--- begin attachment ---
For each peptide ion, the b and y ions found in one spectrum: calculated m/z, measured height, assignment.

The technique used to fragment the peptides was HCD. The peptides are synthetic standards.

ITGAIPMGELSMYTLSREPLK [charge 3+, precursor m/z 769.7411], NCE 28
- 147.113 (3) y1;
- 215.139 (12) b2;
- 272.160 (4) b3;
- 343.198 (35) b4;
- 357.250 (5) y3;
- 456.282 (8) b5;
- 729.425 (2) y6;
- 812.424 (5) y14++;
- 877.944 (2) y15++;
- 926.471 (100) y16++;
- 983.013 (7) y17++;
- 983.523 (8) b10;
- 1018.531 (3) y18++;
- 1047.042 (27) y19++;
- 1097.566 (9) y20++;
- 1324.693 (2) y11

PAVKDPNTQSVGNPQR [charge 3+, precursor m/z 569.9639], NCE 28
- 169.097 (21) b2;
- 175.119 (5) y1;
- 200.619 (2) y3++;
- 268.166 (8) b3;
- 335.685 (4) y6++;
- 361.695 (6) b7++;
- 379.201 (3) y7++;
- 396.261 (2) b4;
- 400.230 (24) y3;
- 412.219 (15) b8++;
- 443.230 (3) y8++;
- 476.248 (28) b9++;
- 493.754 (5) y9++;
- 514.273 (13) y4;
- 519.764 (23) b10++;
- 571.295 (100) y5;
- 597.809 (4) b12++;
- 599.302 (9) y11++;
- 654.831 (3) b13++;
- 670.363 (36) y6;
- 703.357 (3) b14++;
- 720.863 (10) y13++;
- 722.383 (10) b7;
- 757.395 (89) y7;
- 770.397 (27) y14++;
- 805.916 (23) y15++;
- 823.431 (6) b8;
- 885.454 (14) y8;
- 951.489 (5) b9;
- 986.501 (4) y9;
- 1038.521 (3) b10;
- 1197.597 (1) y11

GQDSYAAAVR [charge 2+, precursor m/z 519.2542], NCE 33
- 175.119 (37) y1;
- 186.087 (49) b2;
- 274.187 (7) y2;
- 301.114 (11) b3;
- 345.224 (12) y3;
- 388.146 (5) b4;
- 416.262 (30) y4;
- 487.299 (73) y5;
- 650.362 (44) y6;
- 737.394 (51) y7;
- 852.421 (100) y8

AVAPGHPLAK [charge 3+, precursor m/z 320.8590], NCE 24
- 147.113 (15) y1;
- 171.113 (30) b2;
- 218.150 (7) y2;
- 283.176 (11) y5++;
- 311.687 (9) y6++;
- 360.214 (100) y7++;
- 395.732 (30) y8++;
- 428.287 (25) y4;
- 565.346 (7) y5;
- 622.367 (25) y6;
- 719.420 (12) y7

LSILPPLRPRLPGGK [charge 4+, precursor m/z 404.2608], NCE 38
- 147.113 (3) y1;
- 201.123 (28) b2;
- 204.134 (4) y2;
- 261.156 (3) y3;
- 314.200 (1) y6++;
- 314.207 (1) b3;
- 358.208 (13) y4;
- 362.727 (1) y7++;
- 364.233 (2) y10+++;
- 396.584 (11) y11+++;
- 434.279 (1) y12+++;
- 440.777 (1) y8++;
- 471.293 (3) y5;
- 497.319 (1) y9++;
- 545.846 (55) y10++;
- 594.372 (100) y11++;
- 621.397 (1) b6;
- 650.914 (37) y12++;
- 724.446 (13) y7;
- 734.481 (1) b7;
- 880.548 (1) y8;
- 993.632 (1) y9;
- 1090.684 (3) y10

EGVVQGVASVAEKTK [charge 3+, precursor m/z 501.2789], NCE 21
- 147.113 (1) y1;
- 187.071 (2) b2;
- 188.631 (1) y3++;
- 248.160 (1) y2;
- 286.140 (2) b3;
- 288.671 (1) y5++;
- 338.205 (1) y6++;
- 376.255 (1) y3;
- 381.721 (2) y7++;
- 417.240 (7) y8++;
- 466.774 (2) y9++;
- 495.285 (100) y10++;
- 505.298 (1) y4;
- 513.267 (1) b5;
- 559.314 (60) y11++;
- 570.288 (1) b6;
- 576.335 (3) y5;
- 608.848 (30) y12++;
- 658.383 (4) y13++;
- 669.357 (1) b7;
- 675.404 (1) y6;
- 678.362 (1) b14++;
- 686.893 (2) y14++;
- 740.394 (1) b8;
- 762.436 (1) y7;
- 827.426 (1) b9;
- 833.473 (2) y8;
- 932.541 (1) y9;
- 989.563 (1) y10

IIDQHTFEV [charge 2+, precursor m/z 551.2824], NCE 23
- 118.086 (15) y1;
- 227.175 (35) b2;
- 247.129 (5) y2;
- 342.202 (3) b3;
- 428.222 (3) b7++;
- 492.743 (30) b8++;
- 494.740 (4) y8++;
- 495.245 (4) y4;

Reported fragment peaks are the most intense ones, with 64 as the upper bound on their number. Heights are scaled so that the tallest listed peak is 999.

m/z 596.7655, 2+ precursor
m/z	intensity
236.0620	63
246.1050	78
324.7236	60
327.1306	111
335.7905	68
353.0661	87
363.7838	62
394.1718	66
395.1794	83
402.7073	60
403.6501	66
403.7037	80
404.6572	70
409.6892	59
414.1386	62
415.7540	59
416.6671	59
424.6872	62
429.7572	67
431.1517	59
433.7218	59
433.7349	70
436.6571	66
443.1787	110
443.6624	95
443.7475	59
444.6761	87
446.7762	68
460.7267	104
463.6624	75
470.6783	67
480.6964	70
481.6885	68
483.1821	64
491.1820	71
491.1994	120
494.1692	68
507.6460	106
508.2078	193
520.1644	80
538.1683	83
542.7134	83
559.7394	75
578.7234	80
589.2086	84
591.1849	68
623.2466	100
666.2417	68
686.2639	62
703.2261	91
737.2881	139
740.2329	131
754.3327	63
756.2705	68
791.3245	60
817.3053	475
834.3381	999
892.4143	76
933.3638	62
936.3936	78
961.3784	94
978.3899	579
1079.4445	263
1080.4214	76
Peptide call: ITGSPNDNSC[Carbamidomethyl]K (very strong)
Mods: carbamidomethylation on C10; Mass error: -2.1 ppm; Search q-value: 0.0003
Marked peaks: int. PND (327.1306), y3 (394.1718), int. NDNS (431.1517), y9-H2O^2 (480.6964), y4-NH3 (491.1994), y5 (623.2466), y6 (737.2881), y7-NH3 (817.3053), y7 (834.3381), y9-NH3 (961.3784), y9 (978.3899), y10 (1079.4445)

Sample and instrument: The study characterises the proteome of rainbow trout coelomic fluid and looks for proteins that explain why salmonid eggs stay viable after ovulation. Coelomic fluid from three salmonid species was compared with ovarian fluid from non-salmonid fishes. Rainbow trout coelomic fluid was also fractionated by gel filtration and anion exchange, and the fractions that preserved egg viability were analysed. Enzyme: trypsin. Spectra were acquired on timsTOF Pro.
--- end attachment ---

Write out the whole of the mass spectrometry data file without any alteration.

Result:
For each peptide ion, the b and y ions found in one spectrum: calculated m/z, measured height, assignment.

The technique used to fragment the peptides was HCD. The peptides are synthetic standards.

ITGAIPMGELSMYTLSREPLK [charge 3+, precursor m/z 769.7411], NCE 28
- 147.113 (3) y1;
- 215.139 (12) b2;
- 272.160 (4) b3;
- 343.198 (35) b4;
- 357.250 (5) y3;
- 456.282 (8) b5;
- 729.425 (2) y6;
- 812.424 (5) y14++;
- 877.944 (2) y15++;
- 926.471 (100) y16++;
- 983.013 (7) y17++;
- 983.523 (8) b10;
- 1018.531 (3) y18++;
- 1047.042 (27) y19++;
- 1097.566 (9) y20++;
- 1324.693 (2) y11

PAVKDPNTQSVGNPQR [charge 3+, precursor m/z 569.9639], NCE 28
- 169.097 (21) b2;
- 175.119 (5) y1;
- 200.619 (2) y3++;
- 268.166 (8) b3;
- 335.685 (4) y6++;
- 361.695 (6) b7++;
- 379.201 (3) y7++;
- 396.261 (2) b4;
- 400.230 (24) y3;
- 412.219 (15) b8++;
- 443.230 (3) y8++;
- 476.248 (28) b9++;
- 493.754 (5) y9++;
- 514.273 (13) y4;
- 519.764 (23) b10++;
- 571.295 (100) y5;
- 597.809 (4) b12++;
- 599.302 (9) y11++;
- 654.831 (3) b13++;
- 670.363 (36) y6;
- 703.357 (3) b14++;
- 720.863 (10) y13++;
- 722.383 (10) b7;
- 757.395 (89) y7;
- 770.397 (27) y14++;
- 805.916 (23) y15++;
- 823.431 (6) b8;
- 885.454 (14) y8;
- 951.489 (5) b9;
- 986.501 (4) y9;
- 1038.521 (3) b10;
- 1197.597 (1) y11

GQDSYAAAVR [charge 2+, precursor m/z 519.2542], NCE 33
- 175.119 (37) y1;
- 186.087 (49) b2;
- 274.187 (7) y2;
- 301.114 (11) b3;
- 345.224 (12) y3;
- 388.146 (5) b4;
- 416.262 (30) y4;
- 487.299 (73) y5;
- 650.362 (44) y6;
- 737.394 (51) y7;
- 852.421 (100) y8

AVAPGHPLAK [charge 3+, precursor m/z 320.8590], NCE 24
- 147.113 (15) y1;
- 171.113 (30) b2;
- 218.150 (7) y2;
- 283.176 (11) y5++;
- 311.687 (9) y6++;
- 360.214 (100) y7++;
- 395.732 (30) y8++;
- 428.287 (25) y4;
- 565.346 (7) y5;
- 622.367 (25) y6;
- 719.420 (12) y7

LSILPPLRPRLPGGK [charge 4+, precursor m/z 404.2608], NCE 38
- 147.113 (3) y1;
- 201.123 (28) b2;
- 204.134 (4) y2;
- 261.156 (3) y3;
- 314.200 (1) y6++;
- 314.207 (1) b3;
- 358.208 (13) y4;
- 362.727 (1) y7++;
- 364.233 (2) y10+++;
- 396.584 (11) y11+++;
- 434.279 (1) y12+++;
- 440.777 (1) y8++;
- 471.293 (3) y5;
- 497.319 (1) y9++;
- 545.846 (55) y10++;
- 594.372 (100) y11++;
- 621.397 (1) b6;
- 650.914 (37) y12++;
- 724.446 (13) y7;
- 734.481 (1) b7;
- 880.548 (1) y8;
- 993.632 (1) y9;
- 1090.684 (3) y10

EGVVQGVASVAEKTK [charge 3+, precursor m/z 501.2789], NCE 21
- 147.113 (1) y1;
- 187.071 (2) b2;
- 188.631 (1) y3++;
- 248.160 (1) y2;
- 286.140 (2) b3;
- 288.671 (1) y5++;
- 338.205 (1) y6++;
- 376.255 (1) y3;
- 381.721 (2) y7++;
- 417.240 (7) y8++;
- 466.774 (2) y9++;
- 495.285 (100) y10++;
- 505.298 (1) y4;
- 513.267 (1) b5;
- 559.314 (60) y11++;
- 570.288 (1) b6;
- 576.335 (3) y5;
- 608.848 (30) y12++;
- 658.383 (4) y13++;
- 669.357 (1) b7;
- 675.404 (1) y6;
- 678.362 (1) b14++;
- 686.893 (2) y14++;
- 740.394 (1) b8;
- 762.436 (1) y7;
- 827.426 (1) b9;
- 833.473 (2) y8;
- 932.541 (1) y9;
- 989.563 (1) y10

IIDQHTFEV [charge 2+, precursor m/z 551.2824], NCE 23
- 118.086 (15) y1;
- 227.175 (35) b2;
- 247.129 (5) y2;
- 342.202 (3) b3;
- 428.222 (3) b7++;
- 492.743 (30) b8++;
- 494.740 (4) y8++;
- 495.245 (4) y4;

Reported fragment peaks are the most intense ones, with 64 as the upper bound on their number. Heights are scaled so that the tallest listed peak is 999.

m/z 596.7655, 2+ precursor
m/z	intensity
236.0620	63
246.1050	78
324.7236	60
327.1306	111
335.7905	68
353.0661	87
363.7838	62
394.1718	66
395.1794	83
402.7073	60
403.6501	66
403.7037	80
404.6572	70
409.6892	59
414.1386	62
415.7540	59
416.6671	59
424.6872	62
429.7572	67
431.1517	59
433.7218	59
433.7349	70
436.6571	66
443.1787	110
443.6624	95
443.7475	59
444.6761	87
446.7762	68
460.7267	104
463.6624	75
470.6783	67
480.6964	70
481.6885	68
483.1821	64
491.1820	71
491.1994	120
494.1692	68
507.6460	106
508.2078	193
520.1644	80
538.1683	83
542.7134	83
559.7394	75
578.7234	80
589.2086	84
591.1849	68
623.2466	100
666.2417	68
686.2639	62
703.2261	91
737.2881	139
740.2329	131
754.3327	63
756.2705	68
791.3245	60
817.3053	475
834.3381	999
892.4143	76
933.3638	62
936.3936	78
961.3784	94
978.3899	579
1079.4445	263
1080.4214	76
Peptide call: ITGSPNDNSC[Carbamidomethyl]K (very strong)
Mods: carbamidomethylation on C10; Mass error: -2.1 ppm; Search q-value: 0.0003
Marked peaks: int. PND (327.1306), y3 (394.1718), int. NDNS (431.1517), y9-H2O^2 (480.6964), y4-NH3 (491.1994), y5 (623.2466), y6 (737.2881), y7-NH3 (817.3053), y7 (834.3381), y9-NH3 (961.3784), y9 (978.3899), y10 (1079.4445)

Sample and instrument: The study characterises the proteome of rainbow trout coelomic fluid and looks for proteins that explain why salmonid eggs stay viable after ovulation. Coelomic fluid from three salmonid species was compared with ovarian fluid from non-salmonid fishes. Rainbow trout coelomic fluid was also fractionated by gel filtration and anion exchange, and the fractions that preserved egg viability were analysed. Enzyme: trypsin. Spectra were acquired on timsTOF Pro.